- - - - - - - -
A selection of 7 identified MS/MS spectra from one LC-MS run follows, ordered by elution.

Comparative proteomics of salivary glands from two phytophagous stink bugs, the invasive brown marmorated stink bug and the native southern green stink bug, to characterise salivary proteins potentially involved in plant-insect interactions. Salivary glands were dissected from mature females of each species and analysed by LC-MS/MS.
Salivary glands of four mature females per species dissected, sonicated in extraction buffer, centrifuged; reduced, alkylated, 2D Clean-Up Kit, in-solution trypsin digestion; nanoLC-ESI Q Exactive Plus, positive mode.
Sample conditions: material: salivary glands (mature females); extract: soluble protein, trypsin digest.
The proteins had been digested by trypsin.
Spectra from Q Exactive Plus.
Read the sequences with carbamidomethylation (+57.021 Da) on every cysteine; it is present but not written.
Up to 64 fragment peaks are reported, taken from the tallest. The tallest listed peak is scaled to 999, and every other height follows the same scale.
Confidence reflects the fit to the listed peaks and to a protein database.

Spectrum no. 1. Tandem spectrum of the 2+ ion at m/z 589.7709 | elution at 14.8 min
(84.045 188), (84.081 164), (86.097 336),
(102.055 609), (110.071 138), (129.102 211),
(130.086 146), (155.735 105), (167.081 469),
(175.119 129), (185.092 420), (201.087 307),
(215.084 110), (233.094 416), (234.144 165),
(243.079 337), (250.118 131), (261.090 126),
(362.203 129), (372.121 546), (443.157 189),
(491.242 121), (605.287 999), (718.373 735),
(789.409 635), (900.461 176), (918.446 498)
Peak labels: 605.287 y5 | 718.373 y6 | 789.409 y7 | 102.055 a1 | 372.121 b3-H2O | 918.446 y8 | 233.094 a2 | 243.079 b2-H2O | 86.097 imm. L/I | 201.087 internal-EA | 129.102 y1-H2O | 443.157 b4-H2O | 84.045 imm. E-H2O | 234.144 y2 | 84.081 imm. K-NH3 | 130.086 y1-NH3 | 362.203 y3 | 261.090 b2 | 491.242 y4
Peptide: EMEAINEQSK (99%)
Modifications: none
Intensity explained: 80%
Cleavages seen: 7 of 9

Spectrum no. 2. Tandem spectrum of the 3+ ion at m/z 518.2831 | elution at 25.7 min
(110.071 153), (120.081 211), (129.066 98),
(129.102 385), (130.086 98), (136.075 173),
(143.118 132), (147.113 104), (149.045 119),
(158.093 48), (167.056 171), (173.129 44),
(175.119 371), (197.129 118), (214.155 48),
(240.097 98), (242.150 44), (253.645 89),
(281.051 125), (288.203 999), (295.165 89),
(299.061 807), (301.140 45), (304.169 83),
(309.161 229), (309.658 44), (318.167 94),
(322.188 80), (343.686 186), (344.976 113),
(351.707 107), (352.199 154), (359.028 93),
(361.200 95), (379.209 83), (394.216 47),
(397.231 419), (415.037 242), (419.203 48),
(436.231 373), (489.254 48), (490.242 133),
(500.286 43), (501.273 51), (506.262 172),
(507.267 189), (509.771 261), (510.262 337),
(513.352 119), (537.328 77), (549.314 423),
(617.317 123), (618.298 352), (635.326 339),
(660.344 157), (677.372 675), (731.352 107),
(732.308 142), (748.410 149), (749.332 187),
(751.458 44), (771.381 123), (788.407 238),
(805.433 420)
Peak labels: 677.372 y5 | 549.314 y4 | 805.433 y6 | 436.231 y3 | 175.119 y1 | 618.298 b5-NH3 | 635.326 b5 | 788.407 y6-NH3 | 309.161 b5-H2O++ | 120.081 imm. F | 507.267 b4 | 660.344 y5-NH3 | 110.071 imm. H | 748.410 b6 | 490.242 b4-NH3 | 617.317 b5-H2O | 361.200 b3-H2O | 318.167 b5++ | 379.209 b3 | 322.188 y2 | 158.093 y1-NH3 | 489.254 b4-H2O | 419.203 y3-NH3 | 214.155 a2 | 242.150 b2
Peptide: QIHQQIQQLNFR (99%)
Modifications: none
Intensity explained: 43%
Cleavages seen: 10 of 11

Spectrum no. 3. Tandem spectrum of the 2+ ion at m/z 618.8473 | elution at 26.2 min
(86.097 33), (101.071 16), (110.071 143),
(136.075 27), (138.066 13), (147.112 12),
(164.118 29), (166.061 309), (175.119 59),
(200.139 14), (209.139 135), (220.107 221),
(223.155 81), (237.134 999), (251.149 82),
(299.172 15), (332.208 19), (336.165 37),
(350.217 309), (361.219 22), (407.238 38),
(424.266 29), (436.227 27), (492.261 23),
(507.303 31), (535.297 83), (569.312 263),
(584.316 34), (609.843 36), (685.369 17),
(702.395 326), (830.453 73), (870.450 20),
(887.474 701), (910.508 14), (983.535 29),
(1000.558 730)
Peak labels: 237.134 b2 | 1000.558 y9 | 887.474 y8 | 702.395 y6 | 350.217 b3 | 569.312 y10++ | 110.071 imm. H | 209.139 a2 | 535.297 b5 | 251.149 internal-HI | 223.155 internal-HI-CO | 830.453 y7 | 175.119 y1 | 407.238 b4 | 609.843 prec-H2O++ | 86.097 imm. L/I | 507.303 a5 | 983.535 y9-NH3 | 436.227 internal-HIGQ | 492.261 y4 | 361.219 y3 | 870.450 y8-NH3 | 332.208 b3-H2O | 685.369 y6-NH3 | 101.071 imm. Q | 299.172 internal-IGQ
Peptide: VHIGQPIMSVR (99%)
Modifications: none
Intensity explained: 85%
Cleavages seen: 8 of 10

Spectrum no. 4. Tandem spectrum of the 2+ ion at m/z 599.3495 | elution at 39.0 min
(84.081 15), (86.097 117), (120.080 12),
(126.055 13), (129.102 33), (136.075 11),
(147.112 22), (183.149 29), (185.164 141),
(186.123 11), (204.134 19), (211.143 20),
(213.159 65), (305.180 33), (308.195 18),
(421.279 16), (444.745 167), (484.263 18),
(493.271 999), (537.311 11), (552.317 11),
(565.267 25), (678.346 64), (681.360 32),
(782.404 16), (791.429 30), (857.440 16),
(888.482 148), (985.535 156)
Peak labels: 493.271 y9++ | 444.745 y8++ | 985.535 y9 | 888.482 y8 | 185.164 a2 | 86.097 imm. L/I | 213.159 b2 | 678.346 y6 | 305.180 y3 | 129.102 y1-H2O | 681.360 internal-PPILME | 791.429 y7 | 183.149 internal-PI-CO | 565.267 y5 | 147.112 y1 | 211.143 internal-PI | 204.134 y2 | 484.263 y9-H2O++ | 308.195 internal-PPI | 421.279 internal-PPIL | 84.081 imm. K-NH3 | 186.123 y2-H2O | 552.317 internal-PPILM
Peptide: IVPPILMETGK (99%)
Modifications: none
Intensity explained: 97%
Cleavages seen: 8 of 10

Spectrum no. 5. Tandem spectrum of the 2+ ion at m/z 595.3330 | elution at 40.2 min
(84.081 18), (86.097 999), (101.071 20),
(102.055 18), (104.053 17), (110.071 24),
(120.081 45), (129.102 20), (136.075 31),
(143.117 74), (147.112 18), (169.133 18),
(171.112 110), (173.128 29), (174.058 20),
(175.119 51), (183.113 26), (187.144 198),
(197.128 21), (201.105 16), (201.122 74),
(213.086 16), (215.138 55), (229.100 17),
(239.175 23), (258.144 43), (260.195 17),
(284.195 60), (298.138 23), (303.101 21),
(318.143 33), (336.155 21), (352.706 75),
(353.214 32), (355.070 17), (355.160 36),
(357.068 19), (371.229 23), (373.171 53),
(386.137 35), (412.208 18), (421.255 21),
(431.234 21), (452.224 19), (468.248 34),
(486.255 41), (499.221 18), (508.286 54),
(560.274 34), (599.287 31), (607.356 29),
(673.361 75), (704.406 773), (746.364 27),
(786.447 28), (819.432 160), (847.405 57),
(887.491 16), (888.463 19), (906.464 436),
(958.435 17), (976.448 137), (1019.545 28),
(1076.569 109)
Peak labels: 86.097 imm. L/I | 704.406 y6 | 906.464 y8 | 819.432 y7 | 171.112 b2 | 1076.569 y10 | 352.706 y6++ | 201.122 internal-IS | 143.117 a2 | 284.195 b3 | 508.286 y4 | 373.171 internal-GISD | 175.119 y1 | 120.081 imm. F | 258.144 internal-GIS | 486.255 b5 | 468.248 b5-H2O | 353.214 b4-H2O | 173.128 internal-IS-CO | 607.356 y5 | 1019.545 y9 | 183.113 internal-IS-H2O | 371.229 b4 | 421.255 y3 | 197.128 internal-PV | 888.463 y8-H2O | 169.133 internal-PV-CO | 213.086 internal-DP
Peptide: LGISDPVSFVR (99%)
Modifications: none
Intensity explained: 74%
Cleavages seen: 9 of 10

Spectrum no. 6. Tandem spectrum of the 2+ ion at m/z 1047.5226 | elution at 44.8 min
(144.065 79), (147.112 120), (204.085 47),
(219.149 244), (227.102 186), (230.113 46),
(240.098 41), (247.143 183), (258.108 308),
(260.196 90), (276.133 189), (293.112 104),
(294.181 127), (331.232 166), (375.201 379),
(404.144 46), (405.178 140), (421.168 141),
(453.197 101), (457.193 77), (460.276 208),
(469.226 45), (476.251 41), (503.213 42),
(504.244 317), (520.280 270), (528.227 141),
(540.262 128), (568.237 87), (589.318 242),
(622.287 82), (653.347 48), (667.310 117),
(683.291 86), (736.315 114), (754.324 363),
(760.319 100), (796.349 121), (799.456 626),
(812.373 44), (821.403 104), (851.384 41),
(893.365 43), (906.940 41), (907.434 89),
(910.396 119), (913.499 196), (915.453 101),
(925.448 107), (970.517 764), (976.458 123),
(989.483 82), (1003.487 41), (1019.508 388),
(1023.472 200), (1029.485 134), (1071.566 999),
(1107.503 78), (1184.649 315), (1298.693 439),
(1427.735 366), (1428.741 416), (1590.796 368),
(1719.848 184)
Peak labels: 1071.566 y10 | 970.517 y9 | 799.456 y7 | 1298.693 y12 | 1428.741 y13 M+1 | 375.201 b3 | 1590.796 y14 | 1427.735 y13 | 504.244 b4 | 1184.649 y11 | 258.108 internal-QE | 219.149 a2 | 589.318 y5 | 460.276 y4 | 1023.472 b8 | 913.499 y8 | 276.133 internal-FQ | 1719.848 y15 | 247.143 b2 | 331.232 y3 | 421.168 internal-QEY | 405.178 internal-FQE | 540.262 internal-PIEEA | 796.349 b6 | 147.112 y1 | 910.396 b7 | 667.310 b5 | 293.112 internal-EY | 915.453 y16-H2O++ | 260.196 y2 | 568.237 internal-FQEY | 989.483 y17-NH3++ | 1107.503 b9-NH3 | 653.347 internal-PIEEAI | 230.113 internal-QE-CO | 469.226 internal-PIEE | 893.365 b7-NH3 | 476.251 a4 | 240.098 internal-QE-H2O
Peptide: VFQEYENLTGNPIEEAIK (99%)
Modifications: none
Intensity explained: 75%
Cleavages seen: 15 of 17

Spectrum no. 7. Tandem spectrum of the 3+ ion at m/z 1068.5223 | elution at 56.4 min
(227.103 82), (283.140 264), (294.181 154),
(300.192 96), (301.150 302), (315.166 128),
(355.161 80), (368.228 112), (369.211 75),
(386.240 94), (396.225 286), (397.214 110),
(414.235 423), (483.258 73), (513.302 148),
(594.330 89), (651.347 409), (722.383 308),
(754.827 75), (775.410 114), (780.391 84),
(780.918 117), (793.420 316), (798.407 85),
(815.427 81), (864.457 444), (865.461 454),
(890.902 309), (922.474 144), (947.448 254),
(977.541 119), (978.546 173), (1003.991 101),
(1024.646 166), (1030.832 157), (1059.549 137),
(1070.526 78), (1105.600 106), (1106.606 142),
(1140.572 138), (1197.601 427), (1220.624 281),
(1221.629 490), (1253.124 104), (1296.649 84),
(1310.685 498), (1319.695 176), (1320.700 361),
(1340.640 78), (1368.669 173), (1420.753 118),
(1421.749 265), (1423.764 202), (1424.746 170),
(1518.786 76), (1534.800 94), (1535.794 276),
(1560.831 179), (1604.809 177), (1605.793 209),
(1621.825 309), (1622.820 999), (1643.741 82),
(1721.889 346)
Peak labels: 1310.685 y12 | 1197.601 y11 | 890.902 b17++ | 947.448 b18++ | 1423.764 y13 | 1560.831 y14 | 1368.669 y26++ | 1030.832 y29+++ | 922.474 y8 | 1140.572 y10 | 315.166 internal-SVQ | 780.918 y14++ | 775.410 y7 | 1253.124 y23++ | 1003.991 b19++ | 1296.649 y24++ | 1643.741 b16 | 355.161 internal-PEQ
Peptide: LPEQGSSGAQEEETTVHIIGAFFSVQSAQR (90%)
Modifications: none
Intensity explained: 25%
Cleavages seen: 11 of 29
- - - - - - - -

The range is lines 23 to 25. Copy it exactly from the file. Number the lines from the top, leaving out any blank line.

Intensity explained: 80%
Cleavages seen: 7 of 9

Spectrum no. 2. Tandem spectrum of the 3+ ion at m/z 518.2831 | elution at 25.7 min